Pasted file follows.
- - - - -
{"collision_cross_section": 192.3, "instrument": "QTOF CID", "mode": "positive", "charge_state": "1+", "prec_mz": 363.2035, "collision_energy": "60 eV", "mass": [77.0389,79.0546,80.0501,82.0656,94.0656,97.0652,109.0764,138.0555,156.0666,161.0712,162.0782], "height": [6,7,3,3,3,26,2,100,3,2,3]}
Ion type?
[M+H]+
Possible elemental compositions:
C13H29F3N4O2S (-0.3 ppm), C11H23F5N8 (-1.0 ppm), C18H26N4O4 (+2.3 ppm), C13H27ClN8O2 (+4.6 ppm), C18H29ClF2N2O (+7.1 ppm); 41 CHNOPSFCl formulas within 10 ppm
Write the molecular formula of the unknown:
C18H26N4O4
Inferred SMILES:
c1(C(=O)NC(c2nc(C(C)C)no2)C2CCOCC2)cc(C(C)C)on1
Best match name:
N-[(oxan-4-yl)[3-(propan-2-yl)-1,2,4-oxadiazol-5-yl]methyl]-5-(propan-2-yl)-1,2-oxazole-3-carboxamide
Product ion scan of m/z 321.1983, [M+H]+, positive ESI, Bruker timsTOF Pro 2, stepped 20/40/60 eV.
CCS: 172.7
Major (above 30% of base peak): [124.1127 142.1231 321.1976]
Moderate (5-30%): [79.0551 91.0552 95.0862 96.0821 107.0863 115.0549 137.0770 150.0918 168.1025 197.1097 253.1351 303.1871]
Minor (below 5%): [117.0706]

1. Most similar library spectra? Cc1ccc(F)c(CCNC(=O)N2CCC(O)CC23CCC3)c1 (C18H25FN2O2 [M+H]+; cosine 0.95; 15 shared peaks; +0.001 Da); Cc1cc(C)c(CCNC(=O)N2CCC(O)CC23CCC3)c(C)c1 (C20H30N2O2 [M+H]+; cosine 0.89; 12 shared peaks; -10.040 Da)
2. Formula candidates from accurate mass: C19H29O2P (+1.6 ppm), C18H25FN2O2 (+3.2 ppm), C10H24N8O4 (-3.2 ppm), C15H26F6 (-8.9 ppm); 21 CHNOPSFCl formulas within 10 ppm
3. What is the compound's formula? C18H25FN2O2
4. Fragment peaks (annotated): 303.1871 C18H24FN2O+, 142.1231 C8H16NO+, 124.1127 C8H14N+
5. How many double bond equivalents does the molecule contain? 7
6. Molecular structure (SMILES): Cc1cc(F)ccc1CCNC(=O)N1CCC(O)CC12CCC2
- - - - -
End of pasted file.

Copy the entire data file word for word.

{"collision_cross_section": 192.3, "instrument": "QTOF CID", "mode": "positive", "charge_state": "1+", "prec_mz": 363.2035, "collision_energy": "60 eV", "mass": [77.0389,79.0546,80.0501,82.0656,94.0656,97.0652,109.0764,138.0555,156.0666,161.0712,162.0782], "height": [6,7,3,3,3,26,2,100,3,2,3]}
Ion type?
[M+H]+
Possible elemental compositions:
C13H29F3N4O2S (-0.3 ppm), C11H23F5N8 (-1.0 ppm), C18H26N4O4 (+2.3 ppm), C13H27ClN8O2 (+4.6 ppm), C18H29ClF2N2O (+7.1 ppm); 41 CHNOPSFCl formulas within 10 ppm
Write the molecular formula of the unknown:
C18H26N4O4
Inferred SMILES:
c1(C(=O)NC(c2nc(C(C)C)no2)C2CCOCC2)cc(C(C)C)on1
Best match name:
N-[(oxan-4-yl)[3-(propan-2-yl)-1,2,4-oxadiazol-5-yl]methyl]-5-(propan-2-yl)-1,2-oxazole-3-carboxamide
Product ion scan of m/z 321.1983, [M+H]+, positive ESI, Bruker timsTOF Pro 2, stepped 20/40/60 eV.
CCS: 172.7
Major (above 30% of base peak): [124.1127 142.1231 321.1976]
Moderate (5-30%): [79.0551 91.0552 95.0862 96.0821 107.0863 115.0549 137.0770 150.0918 168.1025 197.1097 253.1351 303.1871]
Minor (below 5%): [117.0706]

1. Most similar library spectra? Cc1ccc(F)c(CCNC(=O)N2CCC(O)CC23CCC3)c1 (C18H25FN2O2 [M+H]+; cosine 0.95; 15 shared peaks; +0.001 Da); Cc1cc(C)c(CCNC(=O)N2CCC(O)CC23CCC3)c(C)c1 (C20H30N2O2 [M+H]+; cosine 0.89; 12 shared peaks; -10.040 Da)
2. Formula candidates from accurate mass: C19H29O2P (+1.6 ppm), C18H25FN2O2 (+3.2 ppm), C10H24N8O4 (-3.2 ppm), C15H26F6 (-8.9 ppm); 21 CHNOPSFCl formulas within 10 ppm
3. What is the compound's formula? C18H25FN2O2
4. Fragment peaks (annotated): 303.1871 C18H24FN2O+, 142.1231 C8H16NO+, 124.1127 C8H14N+
5. How many double bond equivalents does the molecule contain? 7
6. Molecular structure (SMILES): Cc1cc(F)ccc1CCNC(=O)N1CCC(O)CC12CCC2